We’re nearing the end of 2022 and entering a new year. That makes now the ideal time to forecast real estate factors for 2023. With mortgage rates continuing to rise, home sales – and, in some regions, home prices – slowing, and increased market uncertainty, the majority of homeowners, prospective sellers and buyers are concerned about the future. Several industry experts shared their predictions and projections for mortgage rates, property prices, buyer competition, housing supply, total sales, and home affordability in 2023. We’ve gathered some of their assessments and forecasts.
Will mortgage rates rise further?
The third-quarter GDP data showed that the US economy grew at a rate of 2.6%, breaking the previous two quarters’ negative GDP streak. Following the release of the GDP report, the bond market rallied, transferring yields lower, which confused some people. Historically, when economic data improves, the 10-year yield falls, and profits rise along with mortgage rates. Similarly, as economic data weakens, so do 10-year yields and mortgage rates. Even though we had softer economic data earlier in the year, mortgage rates and bond yields have risen all year.
However, after more than doubling this year, mortgage rates are expected to fall in 2023, based on an updated forecast from the Mortgage Bankers Association. MBA economists also predicted that the Country would enter a recession in the first half of next year, owing to tighter economic circumstances, reduced business investment, and slower global growth. According to the forecast, this will raise the unemployment rate from 3.5% to 5.5% by the end of next year. According to MBA, mortgage origination volume is expected to drop to $2.05 trillion in 2023 from $2.26 trillion in 2022. Purchase mortgages are expected to fall by 3% next year, whereas refinance volume is expected to fall by 24%. The slowing of housing activity and rising mortgage rates will slow home price growth. According to the forecast, national home prices will be roughly flat in 2023 and 2024.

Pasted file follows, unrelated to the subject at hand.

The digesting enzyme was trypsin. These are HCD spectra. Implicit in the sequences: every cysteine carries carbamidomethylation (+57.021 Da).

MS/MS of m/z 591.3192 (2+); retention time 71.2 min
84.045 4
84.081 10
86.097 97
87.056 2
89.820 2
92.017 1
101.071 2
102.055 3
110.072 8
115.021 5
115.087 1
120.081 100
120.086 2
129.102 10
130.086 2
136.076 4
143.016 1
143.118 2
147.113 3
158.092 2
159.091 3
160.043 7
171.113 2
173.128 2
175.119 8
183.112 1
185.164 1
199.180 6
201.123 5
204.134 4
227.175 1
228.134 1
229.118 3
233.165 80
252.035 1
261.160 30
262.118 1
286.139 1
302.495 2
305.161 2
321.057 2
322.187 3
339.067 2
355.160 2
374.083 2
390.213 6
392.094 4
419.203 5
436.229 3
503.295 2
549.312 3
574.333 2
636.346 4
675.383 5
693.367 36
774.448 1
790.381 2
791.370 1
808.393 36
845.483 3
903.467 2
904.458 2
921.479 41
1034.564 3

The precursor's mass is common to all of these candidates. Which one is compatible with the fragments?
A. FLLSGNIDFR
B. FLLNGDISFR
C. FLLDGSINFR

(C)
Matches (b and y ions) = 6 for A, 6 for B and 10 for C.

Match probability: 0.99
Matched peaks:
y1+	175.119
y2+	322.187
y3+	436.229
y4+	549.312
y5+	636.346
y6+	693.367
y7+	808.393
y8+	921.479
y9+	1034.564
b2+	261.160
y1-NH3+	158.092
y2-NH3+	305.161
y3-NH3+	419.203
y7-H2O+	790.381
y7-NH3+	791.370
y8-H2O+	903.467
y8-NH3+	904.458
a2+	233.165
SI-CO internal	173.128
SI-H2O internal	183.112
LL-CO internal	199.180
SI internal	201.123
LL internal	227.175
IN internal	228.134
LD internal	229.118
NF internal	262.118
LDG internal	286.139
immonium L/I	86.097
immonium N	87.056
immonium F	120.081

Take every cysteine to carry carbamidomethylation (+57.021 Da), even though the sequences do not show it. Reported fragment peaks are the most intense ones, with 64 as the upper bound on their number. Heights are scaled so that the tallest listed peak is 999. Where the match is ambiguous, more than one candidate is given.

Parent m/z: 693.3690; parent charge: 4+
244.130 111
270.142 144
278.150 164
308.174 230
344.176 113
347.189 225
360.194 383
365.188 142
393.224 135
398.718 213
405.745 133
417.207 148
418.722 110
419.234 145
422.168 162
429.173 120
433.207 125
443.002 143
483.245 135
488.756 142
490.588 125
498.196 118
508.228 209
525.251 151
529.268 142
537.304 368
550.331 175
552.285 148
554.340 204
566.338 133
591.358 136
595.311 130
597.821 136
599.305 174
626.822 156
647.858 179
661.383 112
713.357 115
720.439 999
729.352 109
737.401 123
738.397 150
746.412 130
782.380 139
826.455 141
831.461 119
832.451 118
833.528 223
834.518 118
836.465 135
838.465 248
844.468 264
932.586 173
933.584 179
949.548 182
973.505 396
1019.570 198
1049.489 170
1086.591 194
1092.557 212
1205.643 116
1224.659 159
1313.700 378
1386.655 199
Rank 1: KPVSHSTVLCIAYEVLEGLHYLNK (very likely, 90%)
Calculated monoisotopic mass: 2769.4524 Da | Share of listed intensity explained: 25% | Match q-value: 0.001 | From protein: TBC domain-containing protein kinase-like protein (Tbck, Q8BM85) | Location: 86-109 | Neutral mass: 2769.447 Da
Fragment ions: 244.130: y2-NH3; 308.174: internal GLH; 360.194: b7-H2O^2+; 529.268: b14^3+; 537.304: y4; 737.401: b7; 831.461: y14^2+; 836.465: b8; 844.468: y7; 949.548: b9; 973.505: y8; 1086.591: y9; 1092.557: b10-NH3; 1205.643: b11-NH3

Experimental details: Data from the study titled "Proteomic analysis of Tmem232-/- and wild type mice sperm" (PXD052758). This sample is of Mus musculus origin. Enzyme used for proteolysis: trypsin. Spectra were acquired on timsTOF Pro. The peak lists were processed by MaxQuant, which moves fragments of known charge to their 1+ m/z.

“This will allow household incomes some much-needed time to catch up to elevated property values”
– Joel Kan, Vice president, Deputy Chief Economist at MBA.
Over the next few years, first-time homebuyers will contribute to a significant portion of housing demand. However, because more homeowners are putting down roots and are hesitant to give up their ultra-low mortgage rates, there are fewer starter homes available. And, with a low inventory of available homes on the market and slowing new construction activity, housing supply is expected to remain limited. However, the mortgage industry will be affected as a result of this slowdown.
“The housing market will be tepid in 2023, with only lukewarm demand and a limited amount of inventory available for sale… Mortgage rates could pull back meaningfully next year if inflation pressures ease.”
– Greg McBride, Chief Financial Analyst for Bankrate
The Bottom Line:
The vision is that as the housing market’s supply and demand normalize, interest rates will begin to fall. Until this occurs, those who merely cannot afford the expense of borrowing funds will have to sit tight. Those on the sidelines hoping for a rate drop may have to accept that the lower-rate financing windows open in 2020 and 2021 have ended. At the start of the year, it appeared unlikely that mortgage rates could very well rise above 6%. The question now is, how far will they go? Much of the answer depends on how aggressively the Federal Reserve raises interest rates.
What To Do:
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